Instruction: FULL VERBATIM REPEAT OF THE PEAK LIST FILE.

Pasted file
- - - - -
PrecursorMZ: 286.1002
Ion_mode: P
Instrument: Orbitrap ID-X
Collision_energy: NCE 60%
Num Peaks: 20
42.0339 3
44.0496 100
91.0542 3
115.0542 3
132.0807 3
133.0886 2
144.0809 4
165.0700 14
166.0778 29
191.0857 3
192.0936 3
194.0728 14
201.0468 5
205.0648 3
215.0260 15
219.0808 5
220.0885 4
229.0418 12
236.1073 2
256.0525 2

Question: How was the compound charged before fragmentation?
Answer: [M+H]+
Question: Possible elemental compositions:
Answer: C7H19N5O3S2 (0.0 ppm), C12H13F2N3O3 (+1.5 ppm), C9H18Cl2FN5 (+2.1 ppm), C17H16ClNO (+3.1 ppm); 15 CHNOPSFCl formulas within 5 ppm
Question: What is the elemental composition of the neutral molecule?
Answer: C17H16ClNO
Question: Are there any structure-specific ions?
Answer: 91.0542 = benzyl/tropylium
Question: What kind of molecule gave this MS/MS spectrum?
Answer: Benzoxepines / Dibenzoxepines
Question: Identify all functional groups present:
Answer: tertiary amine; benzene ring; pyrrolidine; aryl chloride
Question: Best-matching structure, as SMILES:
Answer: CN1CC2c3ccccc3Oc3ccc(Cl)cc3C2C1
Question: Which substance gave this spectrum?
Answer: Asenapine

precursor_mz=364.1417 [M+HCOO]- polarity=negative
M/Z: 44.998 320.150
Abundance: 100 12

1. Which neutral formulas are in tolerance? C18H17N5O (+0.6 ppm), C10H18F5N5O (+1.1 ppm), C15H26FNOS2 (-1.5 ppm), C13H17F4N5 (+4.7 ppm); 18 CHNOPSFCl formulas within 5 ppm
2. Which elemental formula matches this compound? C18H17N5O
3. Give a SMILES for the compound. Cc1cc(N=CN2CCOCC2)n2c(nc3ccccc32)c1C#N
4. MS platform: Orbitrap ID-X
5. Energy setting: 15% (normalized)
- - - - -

PrecursorMZ: 286.1002
Ion_mode: P
Instrument: Orbitrap ID-X
Collision_energy: NCE 60%
Num Peaks: 20
42.0339 3
44.0496 100
91.0542 3
115.0542 3
132.0807 3
133.0886 2
144.0809 4
165.0700 14
166.0778 29
191.0857 3
192.0936 3
194.0728 14
201.0468 5
205.0648 3
215.0260 15
219.0808 5
220.0885 4
229.0418 12
236.1073 2
256.0525 2

Question: How was the compound charged before fragmentation?
Answer: [M+H]+
Question: Possible elemental compositions:
Answer: C7H19N5O3S2 (0.0 ppm), C12H13F2N3O3 (+1.5 ppm), C9H18Cl2FN5 (+2.1 ppm), C17H16ClNO (+3.1 ppm); 15 CHNOPSFCl formulas within 5 ppm
Question: What is the elemental composition of the neutral molecule?
Answer: C17H16ClNO
Question: Are there any structure-specific ions?
Answer: 91.0542 = benzyl/tropylium
Question: What kind of molecule gave this MS/MS spectrum?
Answer: Benzoxepines / Dibenzoxepines
Question: Identify all functional groups present:
Answer: tertiary amine; benzene ring; pyrrolidine; aryl chloride
Question: Best-matching structure, as SMILES:
Answer: CN1CC2c3ccccc3Oc3ccc(Cl)cc3C2C1
Question: Which substance gave this spectrum?
Answer: Asenapine

precursor_mz=364.1417 [M+HCOO]- polarity=negative
M/Z: 44.998 320.150
Abundance: 100 12

1. Which neutral formulas are in tolerance? C18H17N5O (+0.6 ppm), C10H18F5N5O (+1.1 ppm), C15H26FNOS2 (-1.5 ppm), C13H17F4N5 (+4.7 ppm); 18 CHNOPSFCl formulas within 5 ppm
2. Which elemental formula matches this compound? C18H17N5O
3. Give a SMILES for the compound. Cc1cc(N=CN2CCOCC2)n2c(nc3ccccc32)c1C#N
4. MS platform: Orbitrap ID-X
5. Energy setting: 15% (normalized)